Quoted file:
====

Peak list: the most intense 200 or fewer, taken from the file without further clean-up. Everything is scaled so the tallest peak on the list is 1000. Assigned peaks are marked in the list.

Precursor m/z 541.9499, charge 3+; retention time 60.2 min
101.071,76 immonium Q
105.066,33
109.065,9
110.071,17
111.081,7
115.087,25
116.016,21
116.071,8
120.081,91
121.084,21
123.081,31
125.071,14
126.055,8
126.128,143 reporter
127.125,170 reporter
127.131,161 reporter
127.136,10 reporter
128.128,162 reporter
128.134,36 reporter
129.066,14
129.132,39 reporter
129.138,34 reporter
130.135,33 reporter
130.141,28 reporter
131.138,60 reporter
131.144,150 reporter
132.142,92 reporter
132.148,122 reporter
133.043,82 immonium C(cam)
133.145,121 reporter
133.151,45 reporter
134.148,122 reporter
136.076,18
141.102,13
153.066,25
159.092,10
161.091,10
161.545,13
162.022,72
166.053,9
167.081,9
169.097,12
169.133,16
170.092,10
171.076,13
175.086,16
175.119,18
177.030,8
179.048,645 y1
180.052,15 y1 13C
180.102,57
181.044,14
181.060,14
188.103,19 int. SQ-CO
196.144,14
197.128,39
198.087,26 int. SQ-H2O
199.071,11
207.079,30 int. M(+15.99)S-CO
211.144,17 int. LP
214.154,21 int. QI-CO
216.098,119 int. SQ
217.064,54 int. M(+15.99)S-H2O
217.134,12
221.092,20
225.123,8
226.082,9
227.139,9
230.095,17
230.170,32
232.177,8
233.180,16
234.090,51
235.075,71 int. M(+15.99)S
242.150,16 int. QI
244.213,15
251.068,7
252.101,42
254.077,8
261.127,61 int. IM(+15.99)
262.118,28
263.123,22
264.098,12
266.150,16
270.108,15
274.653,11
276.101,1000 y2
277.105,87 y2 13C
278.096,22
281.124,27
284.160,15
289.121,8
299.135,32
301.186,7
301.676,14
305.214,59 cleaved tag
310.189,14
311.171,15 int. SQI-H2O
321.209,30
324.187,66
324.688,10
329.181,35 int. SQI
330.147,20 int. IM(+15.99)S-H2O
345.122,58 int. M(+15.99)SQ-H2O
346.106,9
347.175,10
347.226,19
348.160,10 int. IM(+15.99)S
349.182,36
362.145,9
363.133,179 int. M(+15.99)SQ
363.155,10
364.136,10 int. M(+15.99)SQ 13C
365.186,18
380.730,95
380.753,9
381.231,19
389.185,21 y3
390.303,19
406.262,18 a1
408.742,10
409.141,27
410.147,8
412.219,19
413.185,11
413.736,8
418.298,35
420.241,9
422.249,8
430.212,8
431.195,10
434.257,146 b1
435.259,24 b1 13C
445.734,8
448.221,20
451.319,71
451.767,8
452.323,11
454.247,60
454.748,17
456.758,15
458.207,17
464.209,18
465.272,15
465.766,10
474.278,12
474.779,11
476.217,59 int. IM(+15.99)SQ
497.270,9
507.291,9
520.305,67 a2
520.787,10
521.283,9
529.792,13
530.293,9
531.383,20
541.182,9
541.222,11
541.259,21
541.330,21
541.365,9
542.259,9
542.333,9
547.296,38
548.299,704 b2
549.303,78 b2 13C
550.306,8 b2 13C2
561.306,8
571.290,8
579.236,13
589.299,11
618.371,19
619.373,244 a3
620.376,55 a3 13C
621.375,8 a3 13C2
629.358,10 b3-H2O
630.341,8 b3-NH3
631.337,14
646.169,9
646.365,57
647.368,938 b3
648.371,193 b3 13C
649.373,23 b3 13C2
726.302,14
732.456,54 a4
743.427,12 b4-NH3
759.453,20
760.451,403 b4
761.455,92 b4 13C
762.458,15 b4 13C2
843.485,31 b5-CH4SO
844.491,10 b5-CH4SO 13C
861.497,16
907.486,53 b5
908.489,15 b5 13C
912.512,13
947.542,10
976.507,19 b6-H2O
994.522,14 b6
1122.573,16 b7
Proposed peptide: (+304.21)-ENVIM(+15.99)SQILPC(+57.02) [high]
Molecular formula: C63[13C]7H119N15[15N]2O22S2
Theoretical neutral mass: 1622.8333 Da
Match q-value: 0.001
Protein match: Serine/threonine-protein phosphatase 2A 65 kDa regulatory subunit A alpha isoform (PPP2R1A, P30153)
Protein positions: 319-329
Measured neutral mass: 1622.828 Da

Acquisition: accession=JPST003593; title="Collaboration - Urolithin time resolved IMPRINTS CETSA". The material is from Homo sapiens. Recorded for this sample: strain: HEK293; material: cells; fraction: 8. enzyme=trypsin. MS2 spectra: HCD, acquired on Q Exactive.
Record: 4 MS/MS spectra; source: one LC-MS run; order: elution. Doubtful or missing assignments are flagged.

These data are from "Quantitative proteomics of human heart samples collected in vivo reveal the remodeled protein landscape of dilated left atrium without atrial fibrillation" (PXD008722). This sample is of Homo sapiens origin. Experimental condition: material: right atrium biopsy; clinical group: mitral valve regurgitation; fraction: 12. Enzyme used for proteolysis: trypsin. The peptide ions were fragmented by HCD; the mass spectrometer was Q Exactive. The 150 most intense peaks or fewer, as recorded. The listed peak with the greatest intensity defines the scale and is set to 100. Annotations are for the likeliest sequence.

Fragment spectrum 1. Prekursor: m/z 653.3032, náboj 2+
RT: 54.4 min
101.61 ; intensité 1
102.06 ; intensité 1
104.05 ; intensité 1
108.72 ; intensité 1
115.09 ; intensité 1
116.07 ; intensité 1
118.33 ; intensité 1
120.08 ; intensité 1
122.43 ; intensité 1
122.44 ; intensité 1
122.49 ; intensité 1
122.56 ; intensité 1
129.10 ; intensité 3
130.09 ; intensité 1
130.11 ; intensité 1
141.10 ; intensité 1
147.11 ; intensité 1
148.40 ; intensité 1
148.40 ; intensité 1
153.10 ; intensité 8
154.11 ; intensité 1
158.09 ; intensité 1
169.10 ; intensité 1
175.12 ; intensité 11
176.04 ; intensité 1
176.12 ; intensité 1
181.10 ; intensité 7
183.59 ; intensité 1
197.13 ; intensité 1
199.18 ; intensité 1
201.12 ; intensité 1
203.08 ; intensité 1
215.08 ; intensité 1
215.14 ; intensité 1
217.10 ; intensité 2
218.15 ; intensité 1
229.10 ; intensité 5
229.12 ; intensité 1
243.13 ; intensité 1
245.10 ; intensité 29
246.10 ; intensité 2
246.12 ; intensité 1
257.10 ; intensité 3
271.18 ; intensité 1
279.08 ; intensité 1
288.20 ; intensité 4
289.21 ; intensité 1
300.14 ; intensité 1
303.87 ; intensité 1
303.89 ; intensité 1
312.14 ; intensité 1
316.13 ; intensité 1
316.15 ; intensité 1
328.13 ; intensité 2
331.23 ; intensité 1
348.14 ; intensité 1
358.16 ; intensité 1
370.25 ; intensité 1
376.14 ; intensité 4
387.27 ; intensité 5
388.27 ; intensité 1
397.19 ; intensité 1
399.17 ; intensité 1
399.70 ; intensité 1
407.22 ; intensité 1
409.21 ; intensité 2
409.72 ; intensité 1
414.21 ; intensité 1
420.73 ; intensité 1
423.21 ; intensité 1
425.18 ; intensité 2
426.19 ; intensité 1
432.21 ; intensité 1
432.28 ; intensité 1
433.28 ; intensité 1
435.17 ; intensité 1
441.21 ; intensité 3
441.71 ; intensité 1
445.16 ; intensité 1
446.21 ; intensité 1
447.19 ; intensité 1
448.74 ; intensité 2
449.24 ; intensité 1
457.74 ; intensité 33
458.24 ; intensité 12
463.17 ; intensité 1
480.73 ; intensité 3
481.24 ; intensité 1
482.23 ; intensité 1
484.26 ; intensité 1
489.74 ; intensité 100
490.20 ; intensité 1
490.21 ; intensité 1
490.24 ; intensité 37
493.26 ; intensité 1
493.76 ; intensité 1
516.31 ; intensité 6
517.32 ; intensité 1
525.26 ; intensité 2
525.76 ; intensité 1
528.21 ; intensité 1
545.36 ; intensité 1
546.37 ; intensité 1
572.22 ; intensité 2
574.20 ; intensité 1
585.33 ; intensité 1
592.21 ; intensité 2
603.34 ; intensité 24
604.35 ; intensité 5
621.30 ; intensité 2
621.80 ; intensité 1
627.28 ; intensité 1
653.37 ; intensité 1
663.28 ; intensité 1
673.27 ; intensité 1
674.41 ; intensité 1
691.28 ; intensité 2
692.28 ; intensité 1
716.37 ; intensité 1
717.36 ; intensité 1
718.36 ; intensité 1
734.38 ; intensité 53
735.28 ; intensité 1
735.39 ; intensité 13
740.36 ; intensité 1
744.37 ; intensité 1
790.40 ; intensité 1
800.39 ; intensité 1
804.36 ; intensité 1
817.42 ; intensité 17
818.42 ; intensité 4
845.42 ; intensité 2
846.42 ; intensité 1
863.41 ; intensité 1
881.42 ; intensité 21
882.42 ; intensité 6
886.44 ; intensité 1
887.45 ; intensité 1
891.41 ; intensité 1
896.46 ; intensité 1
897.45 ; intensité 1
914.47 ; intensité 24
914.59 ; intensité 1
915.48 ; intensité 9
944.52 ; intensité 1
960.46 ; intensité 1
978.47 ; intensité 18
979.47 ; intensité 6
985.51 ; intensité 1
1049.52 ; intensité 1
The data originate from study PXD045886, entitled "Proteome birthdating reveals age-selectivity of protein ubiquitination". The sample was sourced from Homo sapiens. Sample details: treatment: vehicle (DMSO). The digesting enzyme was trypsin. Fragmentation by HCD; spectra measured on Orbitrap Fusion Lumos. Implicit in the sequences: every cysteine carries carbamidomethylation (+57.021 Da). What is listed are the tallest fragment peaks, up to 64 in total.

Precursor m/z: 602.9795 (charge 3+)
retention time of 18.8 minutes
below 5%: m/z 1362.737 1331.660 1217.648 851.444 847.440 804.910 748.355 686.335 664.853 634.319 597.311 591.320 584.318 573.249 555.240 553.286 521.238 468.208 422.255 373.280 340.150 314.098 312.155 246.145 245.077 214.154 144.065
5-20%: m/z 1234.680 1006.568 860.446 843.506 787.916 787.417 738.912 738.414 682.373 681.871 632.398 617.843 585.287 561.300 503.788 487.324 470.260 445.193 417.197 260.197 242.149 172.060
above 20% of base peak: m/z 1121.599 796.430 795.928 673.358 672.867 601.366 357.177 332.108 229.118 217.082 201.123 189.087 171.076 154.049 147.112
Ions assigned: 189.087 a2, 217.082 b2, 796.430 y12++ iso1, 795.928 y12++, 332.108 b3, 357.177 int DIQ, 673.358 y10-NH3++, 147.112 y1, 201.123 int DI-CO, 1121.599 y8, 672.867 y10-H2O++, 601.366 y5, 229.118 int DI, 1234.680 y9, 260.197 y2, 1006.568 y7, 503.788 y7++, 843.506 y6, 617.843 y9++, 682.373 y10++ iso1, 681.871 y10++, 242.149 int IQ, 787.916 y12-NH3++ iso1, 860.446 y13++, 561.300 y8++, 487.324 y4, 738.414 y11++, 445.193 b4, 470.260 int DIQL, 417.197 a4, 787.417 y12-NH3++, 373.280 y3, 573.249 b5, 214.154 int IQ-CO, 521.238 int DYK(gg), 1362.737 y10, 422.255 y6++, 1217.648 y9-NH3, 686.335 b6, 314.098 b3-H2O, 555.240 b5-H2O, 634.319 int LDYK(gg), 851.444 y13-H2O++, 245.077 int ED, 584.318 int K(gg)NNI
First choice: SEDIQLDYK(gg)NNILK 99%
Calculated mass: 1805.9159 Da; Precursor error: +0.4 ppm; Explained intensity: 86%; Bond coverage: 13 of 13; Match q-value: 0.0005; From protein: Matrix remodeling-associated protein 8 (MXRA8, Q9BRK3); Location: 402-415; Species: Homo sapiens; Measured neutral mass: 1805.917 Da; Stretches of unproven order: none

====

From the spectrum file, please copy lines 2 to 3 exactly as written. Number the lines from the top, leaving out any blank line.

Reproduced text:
Precursor m/z 541.9499, charge 3+; retention time 60.2 min
101.071,76 immonium Q